Jun 28, 2022
Suppose your account does not employ Two-Factor Authentication. In that case, you may either use I forgot or answer the security questions associated with your account to reset your password and rapidly regain access to your account. If you have Two-Factor Authentication turned on to protect your Apple Account, you (or anyone else who understands your device security code and has accessibility to one of your Apple products) can easily change the password; basically, in a couple of moments. If you do not have Two-Factor Authentication turned on, anyone who knows your handset passcode and has accessibility to one of your Apple products cannot reset the password.
What happens, though, if you are aware of both your password and your passcode but have lost access to the sole physical iOS device that can use your Apple ID and your SIM card simultaneously? This may very well occur if you go to a foreign country and your phone, along with the SIM card, is stolen. Things may become much worse if the trustworthy phone number you've been using is no longer in service.
Go ahead and read this article from Apple titled "Two-factor Authentication for Apple ID" if you are not already acquainted with the concept of two-factor authentication. This is not even the first time we have written about the negative aspects of using two-factor authentication. With each passing year, we couldn't help but notice that Apple is making 2FA a far more potent weapon than it should be. After first serving as a barrier to prevent unwanted account access, two-factor authentication gradually morphed into something else over time.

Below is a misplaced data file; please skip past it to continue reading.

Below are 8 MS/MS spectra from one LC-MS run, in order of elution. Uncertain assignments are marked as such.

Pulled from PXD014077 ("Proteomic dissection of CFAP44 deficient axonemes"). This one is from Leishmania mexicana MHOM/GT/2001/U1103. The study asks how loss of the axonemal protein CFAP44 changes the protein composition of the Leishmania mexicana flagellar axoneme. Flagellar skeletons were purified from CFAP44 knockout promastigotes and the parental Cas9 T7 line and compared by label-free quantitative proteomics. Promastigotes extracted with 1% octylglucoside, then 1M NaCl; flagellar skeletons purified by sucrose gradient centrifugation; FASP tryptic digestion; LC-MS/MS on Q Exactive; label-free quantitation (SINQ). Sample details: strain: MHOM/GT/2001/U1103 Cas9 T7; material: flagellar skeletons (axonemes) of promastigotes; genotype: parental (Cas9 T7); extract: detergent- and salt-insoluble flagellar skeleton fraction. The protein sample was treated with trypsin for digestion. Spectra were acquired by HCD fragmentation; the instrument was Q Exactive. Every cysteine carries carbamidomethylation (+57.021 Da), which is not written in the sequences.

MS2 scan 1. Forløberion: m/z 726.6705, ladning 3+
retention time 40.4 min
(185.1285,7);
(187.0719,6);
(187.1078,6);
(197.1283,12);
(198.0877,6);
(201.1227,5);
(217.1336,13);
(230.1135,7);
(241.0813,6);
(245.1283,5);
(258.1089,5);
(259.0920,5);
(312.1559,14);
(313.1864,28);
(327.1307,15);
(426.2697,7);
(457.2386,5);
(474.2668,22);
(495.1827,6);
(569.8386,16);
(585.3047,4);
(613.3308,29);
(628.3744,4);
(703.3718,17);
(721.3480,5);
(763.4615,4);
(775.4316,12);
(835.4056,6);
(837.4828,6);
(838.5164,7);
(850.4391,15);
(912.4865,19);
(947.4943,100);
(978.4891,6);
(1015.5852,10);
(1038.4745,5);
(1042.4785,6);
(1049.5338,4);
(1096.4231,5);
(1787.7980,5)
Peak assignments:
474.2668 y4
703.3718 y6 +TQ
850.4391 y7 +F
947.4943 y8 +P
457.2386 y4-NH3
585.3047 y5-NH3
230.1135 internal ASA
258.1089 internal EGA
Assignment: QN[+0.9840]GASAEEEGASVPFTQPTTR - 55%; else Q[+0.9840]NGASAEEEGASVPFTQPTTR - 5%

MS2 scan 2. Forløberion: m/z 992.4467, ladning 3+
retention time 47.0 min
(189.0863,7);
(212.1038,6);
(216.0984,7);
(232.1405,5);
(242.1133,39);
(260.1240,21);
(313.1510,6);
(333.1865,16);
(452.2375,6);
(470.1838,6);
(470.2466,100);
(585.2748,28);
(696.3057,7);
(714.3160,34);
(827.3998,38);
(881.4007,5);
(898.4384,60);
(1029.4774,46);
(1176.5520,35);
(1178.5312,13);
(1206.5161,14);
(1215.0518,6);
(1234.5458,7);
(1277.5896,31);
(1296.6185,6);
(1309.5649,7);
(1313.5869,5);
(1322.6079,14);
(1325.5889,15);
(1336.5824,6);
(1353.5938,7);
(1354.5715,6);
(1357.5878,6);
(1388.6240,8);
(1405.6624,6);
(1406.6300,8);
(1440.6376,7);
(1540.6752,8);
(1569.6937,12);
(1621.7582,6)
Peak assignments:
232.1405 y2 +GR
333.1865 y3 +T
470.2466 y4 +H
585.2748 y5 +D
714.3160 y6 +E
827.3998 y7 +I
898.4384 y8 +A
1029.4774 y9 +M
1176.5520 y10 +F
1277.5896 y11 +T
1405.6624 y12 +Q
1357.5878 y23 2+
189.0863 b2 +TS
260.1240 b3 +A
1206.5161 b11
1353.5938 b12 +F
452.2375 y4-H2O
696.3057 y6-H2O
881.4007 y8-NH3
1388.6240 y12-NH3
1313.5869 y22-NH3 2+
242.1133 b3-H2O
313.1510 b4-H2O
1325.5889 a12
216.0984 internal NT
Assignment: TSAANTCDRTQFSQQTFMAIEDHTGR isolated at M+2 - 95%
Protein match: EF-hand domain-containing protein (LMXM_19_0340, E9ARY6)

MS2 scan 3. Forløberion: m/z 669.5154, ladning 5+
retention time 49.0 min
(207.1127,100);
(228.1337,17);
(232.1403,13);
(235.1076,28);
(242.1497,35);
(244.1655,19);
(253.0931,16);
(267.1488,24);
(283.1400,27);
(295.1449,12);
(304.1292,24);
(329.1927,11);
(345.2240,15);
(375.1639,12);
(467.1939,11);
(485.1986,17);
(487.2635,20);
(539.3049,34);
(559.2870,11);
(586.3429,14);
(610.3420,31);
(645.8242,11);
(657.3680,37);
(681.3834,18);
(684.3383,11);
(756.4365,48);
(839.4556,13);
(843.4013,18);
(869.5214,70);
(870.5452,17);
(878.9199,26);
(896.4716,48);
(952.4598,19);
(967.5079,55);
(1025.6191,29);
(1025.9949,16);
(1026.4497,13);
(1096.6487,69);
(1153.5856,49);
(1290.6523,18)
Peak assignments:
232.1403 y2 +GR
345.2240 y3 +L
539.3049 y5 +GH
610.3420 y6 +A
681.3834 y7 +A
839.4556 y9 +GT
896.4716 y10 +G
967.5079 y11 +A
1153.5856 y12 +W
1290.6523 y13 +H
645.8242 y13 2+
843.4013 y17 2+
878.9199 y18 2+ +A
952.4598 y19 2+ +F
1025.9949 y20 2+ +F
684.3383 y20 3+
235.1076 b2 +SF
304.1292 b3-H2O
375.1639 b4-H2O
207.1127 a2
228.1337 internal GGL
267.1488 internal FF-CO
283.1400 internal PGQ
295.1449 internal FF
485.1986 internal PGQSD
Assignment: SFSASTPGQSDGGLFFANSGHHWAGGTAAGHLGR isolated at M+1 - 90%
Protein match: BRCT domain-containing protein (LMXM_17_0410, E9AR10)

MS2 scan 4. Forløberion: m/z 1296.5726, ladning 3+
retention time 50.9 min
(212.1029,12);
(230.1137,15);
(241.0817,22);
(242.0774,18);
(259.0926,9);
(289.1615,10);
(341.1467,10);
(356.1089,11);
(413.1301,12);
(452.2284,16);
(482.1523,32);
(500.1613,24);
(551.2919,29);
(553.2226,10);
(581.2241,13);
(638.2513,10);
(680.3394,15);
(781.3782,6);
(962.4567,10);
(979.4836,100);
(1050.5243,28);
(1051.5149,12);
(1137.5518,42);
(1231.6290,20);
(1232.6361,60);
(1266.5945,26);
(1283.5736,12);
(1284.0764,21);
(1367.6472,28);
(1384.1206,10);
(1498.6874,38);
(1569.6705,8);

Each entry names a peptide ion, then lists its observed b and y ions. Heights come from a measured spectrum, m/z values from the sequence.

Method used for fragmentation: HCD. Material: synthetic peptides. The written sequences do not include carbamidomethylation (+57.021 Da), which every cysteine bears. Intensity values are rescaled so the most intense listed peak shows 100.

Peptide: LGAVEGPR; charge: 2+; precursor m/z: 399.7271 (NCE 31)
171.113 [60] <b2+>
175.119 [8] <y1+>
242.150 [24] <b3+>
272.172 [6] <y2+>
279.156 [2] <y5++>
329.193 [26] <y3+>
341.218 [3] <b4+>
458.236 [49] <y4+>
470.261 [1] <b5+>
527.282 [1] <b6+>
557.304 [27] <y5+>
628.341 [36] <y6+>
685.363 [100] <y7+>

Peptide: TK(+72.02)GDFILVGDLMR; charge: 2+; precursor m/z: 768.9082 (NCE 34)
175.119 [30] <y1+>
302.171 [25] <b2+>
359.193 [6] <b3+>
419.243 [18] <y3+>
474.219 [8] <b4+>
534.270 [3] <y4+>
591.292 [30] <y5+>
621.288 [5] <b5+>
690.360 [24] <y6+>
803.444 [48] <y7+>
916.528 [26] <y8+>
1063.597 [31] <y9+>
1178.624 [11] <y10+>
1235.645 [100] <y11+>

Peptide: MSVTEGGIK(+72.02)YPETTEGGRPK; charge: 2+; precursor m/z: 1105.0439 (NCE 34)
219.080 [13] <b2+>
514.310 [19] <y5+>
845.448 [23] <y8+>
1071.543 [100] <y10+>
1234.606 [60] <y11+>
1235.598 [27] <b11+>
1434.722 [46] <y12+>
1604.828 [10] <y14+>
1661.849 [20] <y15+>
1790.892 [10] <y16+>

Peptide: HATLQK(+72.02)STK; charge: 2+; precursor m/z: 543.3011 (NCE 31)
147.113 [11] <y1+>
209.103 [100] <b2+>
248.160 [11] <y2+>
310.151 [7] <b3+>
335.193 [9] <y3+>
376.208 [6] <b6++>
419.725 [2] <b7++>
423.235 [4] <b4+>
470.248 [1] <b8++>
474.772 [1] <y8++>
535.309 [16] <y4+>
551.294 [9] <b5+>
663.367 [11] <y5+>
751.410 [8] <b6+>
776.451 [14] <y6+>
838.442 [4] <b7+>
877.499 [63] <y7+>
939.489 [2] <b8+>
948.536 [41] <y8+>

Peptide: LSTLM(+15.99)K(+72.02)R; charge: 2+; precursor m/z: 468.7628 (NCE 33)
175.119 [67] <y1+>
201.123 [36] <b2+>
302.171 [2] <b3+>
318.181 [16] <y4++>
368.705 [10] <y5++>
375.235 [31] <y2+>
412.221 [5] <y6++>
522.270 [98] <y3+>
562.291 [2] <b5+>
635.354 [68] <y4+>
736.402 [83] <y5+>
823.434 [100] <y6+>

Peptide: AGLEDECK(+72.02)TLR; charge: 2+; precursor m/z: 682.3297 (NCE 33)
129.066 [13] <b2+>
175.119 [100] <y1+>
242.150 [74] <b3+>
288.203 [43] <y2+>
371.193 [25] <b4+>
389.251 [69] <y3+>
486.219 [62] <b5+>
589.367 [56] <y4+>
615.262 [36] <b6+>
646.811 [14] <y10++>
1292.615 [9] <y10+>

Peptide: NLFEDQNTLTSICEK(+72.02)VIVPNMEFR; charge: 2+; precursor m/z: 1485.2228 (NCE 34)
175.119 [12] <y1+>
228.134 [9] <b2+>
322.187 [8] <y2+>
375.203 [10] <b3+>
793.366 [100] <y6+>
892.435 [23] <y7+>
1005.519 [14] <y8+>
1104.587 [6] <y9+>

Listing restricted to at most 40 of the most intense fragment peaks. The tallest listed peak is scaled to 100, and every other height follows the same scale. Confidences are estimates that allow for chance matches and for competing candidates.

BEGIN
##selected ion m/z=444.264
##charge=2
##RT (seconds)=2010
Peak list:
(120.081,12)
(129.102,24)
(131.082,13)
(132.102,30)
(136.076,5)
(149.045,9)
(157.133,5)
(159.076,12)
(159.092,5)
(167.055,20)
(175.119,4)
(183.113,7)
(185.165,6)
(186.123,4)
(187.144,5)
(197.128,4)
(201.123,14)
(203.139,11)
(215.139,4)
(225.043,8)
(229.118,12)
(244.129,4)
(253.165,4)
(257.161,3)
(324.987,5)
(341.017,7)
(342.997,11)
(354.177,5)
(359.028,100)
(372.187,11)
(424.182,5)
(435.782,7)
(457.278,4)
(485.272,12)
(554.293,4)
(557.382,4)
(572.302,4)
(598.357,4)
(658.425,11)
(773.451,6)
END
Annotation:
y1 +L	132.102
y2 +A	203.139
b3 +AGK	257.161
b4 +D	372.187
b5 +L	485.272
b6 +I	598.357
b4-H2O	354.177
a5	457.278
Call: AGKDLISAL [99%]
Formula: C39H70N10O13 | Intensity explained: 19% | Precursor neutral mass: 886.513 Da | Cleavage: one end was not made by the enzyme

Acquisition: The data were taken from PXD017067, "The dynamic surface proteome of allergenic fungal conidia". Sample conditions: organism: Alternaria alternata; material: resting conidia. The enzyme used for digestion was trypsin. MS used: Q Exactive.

Sign in to your account with Apple.
Resetting the iPhone to factory settings
It is not a major problem if you forget the password to your Apple ID. After all, businesses have been forced to cope with lost or forgotten passwords for decades. These mechanisms allow you to change your password from within your iPhone or another device.
If you haven't also misplaced your second factor of identification, then the loss of your Apple ID password won't significantly impact the security of your personal information. Find My iPhone is the only Apple service that can be used even without your second factor of authentication being present. If things go from bad to worse, a vicious individual may remotely lock all of your devices that are registered to that Apple ID (you would still be able to unlock them and change the password for your Apple ID), or they could remotely delete all of your devices (in this case you lose data, but can change your Apple ID password and restore from a backup).
They are losing one's only iPhone while traveling is a situation that happens all too often to those who utilize Apple products. If there was no two-factor authentication system in place, replacing the device would be as simple as purchasing a new one and restoring it from the most recent cloud backup. However, since they do not have a device that can be trusted and because they have lost the sole SIM card that can be trusted, travelers are forced into an uncomfortable predicament in which their only alternative is to wait.